At various places, always on a high point or at the edge of a high rim, and to be found other of these stone cairns, some of them as much as twelve or fifteen miles from the main monument. Further than these bare physical details there is nothing upon which to form an opinion as to the origin or purpose of the “Medicine Wheel.”

A slight acquaintance with the form of the monument and the usages of the first peoples, will, however, establish the fact that the structure was built for purposes of worship. The Great Spirit, by the sun, it has been the God of all the ancient peoples. They built their temples on high places nearer to the Great Spirit and where the rays of the sun shone upon them from earliest morn till latest eve. An average idea, perhaps, but what civilized man does not feel in closer touch with his God on a mountain top than in a low place?

If the “Medicine Wheel” was built as a place of worship then it was a House of God,” or, in less modem language, the “Great Spirit’s Lodge,” or the “Sun’s Teepee.” If it was a Sun’s Tepee,” its resemblance to the form of the modern medicine lodge gives ground for the opinion of those who believe the origin of the structure to be comparatively modern, but it does not give proof. It seems probable that the conical form of teepee or lodge is of comparatively recent adoption by present day Indians.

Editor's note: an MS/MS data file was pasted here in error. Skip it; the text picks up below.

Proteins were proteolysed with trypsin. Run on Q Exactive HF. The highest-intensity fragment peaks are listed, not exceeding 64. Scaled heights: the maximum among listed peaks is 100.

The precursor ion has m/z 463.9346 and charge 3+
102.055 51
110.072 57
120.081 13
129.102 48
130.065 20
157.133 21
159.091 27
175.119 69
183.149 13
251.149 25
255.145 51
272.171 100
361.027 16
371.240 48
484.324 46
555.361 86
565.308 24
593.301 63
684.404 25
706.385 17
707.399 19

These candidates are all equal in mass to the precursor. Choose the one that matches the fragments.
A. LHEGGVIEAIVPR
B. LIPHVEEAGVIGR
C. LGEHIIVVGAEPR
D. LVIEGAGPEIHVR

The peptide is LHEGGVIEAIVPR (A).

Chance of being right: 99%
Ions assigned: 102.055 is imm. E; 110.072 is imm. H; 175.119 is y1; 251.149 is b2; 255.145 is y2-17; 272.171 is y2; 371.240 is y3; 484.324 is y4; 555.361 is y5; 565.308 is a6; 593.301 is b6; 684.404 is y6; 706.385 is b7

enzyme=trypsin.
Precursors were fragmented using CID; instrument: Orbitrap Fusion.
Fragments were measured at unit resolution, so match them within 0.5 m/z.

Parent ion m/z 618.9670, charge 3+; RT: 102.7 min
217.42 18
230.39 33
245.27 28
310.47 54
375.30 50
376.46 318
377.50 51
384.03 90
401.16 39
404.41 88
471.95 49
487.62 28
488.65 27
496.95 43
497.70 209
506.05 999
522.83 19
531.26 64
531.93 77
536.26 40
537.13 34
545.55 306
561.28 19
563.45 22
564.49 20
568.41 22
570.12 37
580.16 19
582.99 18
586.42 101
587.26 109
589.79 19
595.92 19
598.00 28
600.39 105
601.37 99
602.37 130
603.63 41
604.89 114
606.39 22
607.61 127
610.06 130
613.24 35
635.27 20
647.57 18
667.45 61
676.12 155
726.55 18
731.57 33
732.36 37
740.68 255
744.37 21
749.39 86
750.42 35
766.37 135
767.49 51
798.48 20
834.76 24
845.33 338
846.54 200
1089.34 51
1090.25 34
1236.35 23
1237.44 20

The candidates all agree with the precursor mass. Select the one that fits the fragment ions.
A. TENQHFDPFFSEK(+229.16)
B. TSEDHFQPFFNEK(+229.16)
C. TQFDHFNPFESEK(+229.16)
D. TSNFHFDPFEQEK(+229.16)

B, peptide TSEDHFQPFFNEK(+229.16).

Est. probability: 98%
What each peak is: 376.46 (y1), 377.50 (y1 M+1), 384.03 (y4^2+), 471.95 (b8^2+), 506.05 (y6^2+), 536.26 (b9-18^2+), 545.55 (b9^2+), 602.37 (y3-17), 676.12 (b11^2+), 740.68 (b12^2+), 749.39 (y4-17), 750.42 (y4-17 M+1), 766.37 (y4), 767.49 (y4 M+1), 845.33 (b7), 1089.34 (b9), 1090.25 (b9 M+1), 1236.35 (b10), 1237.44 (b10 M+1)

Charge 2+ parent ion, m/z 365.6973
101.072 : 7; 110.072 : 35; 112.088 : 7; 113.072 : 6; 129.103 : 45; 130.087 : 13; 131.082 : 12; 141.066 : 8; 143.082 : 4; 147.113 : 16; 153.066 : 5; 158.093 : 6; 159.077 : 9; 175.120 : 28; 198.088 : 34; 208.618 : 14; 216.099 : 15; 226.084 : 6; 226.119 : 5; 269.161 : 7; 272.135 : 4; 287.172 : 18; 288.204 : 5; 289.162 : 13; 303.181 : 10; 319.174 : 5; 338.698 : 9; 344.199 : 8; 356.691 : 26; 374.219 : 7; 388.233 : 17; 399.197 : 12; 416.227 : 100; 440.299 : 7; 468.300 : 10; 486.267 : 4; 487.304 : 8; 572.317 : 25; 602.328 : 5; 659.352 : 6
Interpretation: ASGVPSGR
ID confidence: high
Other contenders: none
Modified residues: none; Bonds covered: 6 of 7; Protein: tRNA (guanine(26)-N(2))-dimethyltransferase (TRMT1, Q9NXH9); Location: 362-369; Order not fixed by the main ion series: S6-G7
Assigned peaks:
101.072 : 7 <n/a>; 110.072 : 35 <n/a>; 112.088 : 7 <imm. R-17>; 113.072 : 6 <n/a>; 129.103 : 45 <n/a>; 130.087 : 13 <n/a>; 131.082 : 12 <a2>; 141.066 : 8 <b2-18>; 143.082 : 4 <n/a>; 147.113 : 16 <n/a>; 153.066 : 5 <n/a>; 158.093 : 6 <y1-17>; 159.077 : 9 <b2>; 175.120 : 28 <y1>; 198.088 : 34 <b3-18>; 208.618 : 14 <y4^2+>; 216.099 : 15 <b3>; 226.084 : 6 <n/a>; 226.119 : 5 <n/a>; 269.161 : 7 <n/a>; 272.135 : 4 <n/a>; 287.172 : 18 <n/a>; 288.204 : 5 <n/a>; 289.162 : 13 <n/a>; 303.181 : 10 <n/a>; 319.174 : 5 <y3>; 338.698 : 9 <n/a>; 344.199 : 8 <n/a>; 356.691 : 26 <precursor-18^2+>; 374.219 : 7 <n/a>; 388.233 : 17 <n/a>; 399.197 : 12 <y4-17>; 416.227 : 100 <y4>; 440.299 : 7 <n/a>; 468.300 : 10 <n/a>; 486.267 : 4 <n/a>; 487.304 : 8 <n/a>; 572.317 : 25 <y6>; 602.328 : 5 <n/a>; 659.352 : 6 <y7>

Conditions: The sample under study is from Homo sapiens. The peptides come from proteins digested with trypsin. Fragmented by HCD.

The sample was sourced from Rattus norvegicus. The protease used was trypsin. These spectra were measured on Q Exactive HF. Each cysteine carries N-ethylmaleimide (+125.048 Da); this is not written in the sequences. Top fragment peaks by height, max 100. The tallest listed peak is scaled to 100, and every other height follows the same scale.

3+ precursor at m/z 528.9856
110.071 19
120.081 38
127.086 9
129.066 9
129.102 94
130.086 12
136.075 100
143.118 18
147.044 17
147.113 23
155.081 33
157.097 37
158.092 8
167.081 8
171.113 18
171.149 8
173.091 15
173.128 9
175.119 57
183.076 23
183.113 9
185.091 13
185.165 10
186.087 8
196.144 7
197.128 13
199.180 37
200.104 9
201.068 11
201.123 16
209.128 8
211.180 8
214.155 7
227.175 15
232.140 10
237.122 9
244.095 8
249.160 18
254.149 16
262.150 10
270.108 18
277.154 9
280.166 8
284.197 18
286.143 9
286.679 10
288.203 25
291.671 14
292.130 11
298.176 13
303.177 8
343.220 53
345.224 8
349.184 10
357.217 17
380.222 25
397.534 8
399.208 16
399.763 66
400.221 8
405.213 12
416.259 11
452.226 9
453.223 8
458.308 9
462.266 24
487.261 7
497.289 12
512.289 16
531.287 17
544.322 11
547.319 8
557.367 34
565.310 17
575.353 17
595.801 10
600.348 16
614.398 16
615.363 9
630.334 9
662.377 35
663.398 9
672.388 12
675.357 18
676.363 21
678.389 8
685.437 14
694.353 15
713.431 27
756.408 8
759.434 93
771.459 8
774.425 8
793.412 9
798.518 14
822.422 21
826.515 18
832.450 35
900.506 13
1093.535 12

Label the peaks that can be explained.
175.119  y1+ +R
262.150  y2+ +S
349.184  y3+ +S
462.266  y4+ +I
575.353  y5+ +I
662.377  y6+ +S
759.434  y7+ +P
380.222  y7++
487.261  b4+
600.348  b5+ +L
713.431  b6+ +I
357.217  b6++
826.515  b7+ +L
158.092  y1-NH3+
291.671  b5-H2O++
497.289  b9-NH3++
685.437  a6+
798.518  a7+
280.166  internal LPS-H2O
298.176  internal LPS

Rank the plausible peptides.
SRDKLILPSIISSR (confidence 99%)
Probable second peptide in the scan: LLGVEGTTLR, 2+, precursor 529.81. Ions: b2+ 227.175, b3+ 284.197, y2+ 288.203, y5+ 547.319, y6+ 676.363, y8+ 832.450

Nor is it known that those races which knew this country centuries before the day of the present Indians did not use a conical form of shelter. In general, the climatic conditions prevailing in this country a couple of thousand years ago were the same as we have now. At that time then was an advanced state of civilization in Central America and Southern Mexico. There Is no reason to believe that the tribes occupying the outlying districts were not as advanced in their ideas as the present day Indians, and if the conical form of shelter is best today it was. no doubt, best then. The Crows say that the “Medicine Wheel” was here when they came. They say “The sun built it to show us how to build a teepee.”

There is nothing to connect the ‘Medicine Wheel” with the present day Indians except its resemblance to the form of their medicine lodge. These Indians have not been builders of anything permanent. They do not know who laid up the piles of stones along some of the ancient trails. The ancient dweller in this country were builders As they progressed southward in their wanderings, finding easier living conditions and more time for advancement, they became great builders In the north of Mexico are found crude structures called “Houses of the Dawn.” unquestionably built by sun worshipers.

Their structure is typical of more advanced stage of civilization than that of the “Medicine Wheel” but there are marked similarities in form. So are there marked similarities in form between these “Houses of Light,” the Aztec, the Druid temples land the subterranean structures near the Mediterranean sea. Who shall say that they are not all distantly related?